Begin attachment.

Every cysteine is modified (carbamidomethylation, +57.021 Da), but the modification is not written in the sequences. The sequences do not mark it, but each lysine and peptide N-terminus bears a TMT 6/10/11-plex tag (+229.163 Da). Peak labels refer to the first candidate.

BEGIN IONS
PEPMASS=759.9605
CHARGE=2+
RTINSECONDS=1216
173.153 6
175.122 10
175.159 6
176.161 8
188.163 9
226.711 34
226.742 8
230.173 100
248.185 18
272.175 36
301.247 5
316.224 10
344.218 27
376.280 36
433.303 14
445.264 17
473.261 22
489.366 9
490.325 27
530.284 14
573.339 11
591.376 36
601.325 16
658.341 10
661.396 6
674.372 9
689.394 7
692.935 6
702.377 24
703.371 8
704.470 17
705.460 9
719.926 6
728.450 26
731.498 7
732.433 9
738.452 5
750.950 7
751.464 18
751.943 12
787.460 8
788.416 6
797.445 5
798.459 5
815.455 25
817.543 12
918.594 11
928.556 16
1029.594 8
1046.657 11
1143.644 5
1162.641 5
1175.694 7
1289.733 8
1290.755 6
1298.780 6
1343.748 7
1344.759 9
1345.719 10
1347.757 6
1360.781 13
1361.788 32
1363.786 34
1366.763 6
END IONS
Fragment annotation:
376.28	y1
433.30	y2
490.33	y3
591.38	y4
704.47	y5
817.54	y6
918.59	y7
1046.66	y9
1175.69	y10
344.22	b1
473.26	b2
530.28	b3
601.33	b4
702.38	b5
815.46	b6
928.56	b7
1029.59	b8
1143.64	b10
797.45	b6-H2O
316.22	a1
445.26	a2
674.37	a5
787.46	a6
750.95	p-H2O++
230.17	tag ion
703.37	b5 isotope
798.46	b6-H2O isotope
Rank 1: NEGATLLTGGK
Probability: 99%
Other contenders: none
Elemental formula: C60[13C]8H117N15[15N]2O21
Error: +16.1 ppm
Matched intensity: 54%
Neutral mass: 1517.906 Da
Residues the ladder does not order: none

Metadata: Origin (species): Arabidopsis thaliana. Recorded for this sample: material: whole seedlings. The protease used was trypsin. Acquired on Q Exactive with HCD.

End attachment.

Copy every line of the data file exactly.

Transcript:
Every cysteine is modified (carbamidomethylation, +57.021 Da), but the modification is not written in the sequences. The sequences do not mark it, but each lysine and peptide N-terminus bears a TMT 6/10/11-plex tag (+229.163 Da). Peak labels refer to the first candidate.

BEGIN IONS
PEPMASS=759.9605
CHARGE=2+
RTINSECONDS=1216
173.153 6
175.122 10
175.159 6
176.161 8
188.163 9
226.711 34
226.742 8
230.173 100
248.185 18
272.175 36
301.247 5
316.224 10
344.218 27
376.280 36
433.303 14
445.264 17
473.261 22
489.366 9
490.325 27
530.284 14
573.339 11
591.376 36
601.325 16
658.341 10
661.396 6
674.372 9
689.394 7
692.935 6
702.377 24
703.371 8
704.470 17
705.460 9
719.926 6
728.450 26
731.498 7
732.433 9
738.452 5
750.950 7
751.464 18
751.943 12
787.460 8
788.416 6
797.445 5
798.459 5
815.455 25
817.543 12
918.594 11
928.556 16
1029.594 8
1046.657 11
1143.644 5
1162.641 5
1175.694 7
1289.733 8
1290.755 6
1298.780 6
1343.748 7
1344.759 9
1345.719 10
1347.757 6
1360.781 13
1361.788 32
1363.786 34
1366.763 6
END IONS
Fragment annotation:
376.28	y1
433.30	y2
490.33	y3
591.38	y4
704.47	y5
817.54	y6
918.59	y7
1046.66	y9
1175.69	y10
344.22	b1
473.26	b2
530.28	b3
601.33	b4
702.38	b5
815.46	b6
928.56	b7
1029.59	b8
1143.64	b10
797.45	b6-H2O
316.22	a1
445.26	a2
674.37	a5
787.46	a6
750.95	p-H2O++
230.17	tag ion
703.37	b5 isotope
798.46	b6-H2O isotope
Rank 1: NEGATLLTGGK
Probability: 99%
Other contenders: none
Elemental formula: C60[13C]8H117N15[15N]2O21
Error: +16.1 ppm
Matched intensity: 54%
Neutral mass: 1517.906 Da
Residues the ladder does not order: none

Metadata: Origin (species): Arabidopsis thaliana. Recorded for this sample: material: whole seedlings. The protease used was trypsin. Acquired on Q Exactive with HCD.